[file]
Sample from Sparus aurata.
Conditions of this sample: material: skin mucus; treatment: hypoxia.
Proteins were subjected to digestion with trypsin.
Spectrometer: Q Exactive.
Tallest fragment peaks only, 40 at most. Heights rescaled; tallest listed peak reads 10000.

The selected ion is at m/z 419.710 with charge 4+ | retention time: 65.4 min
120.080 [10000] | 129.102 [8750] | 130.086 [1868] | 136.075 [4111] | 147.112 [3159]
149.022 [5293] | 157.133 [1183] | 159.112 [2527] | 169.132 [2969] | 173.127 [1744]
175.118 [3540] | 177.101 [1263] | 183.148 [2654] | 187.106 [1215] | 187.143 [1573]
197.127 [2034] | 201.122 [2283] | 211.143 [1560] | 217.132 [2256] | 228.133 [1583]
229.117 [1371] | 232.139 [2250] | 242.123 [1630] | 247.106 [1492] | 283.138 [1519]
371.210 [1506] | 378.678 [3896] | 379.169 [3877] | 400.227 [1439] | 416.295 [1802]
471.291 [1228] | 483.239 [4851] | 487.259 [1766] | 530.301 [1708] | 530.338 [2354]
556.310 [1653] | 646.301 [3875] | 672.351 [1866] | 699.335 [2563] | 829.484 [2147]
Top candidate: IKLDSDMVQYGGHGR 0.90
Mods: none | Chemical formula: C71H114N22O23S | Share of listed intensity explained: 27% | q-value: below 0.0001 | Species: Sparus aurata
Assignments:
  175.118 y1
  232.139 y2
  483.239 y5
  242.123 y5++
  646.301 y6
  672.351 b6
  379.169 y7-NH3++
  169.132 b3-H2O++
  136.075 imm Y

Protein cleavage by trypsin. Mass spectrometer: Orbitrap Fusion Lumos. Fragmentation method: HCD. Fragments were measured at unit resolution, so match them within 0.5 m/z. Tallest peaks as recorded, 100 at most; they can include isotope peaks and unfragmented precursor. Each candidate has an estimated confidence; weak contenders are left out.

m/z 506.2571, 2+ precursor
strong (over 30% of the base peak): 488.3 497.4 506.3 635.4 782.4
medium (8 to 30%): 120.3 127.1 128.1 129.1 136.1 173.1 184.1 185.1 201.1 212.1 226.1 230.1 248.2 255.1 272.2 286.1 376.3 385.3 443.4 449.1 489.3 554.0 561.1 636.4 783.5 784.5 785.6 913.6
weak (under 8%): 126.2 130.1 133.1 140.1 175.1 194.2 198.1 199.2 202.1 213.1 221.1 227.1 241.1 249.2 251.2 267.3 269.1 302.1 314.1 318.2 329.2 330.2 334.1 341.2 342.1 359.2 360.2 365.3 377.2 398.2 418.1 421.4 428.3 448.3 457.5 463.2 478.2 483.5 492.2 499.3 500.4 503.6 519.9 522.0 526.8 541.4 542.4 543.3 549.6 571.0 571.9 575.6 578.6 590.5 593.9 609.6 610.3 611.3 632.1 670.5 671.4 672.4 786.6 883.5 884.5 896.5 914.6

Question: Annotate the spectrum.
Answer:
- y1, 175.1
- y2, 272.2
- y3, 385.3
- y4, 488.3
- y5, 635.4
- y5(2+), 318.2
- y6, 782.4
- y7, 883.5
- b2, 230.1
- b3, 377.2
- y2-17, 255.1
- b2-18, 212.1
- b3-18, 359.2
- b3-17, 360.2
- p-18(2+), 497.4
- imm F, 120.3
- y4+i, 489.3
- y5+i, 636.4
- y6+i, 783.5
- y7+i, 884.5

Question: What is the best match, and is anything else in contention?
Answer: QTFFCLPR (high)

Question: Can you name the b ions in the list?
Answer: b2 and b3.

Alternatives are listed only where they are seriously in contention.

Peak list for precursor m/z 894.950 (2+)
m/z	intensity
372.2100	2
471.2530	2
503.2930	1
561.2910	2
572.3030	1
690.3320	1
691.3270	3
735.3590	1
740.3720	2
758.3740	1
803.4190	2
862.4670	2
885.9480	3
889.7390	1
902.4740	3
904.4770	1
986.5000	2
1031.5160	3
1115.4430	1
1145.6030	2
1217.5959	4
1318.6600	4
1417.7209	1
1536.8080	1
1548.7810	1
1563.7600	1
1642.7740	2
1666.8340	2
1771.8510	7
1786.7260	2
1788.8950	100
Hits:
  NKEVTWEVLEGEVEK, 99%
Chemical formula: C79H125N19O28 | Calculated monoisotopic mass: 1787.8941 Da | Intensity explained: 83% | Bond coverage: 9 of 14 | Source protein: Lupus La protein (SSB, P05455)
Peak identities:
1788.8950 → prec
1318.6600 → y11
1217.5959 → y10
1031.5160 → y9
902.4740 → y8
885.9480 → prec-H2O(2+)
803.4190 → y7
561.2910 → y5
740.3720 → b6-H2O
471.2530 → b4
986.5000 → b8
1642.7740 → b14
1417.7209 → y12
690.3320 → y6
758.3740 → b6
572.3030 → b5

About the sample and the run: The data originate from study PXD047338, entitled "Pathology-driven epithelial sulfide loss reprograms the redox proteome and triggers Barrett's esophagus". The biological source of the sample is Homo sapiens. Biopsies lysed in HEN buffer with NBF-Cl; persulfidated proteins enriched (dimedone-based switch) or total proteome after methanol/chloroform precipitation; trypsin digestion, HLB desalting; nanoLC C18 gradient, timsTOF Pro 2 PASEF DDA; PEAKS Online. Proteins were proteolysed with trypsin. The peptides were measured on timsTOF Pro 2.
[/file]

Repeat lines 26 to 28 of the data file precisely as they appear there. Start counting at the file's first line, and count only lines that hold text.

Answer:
  136.075 imm Y

Protein cleavage by trypsin. Mass spectrometer: Orbitrap Fusion Lumos. Fragmentation method: HCD. Fragments were measured at unit resolution, so match them within 0.5 m/z. Tallest peaks as recorded, 100 at most; they can include isotope peaks and unfragmented precursor. Each candidate has an estimated confidence; weak contenders are left out.

m/z 506.2571, 2+ precursor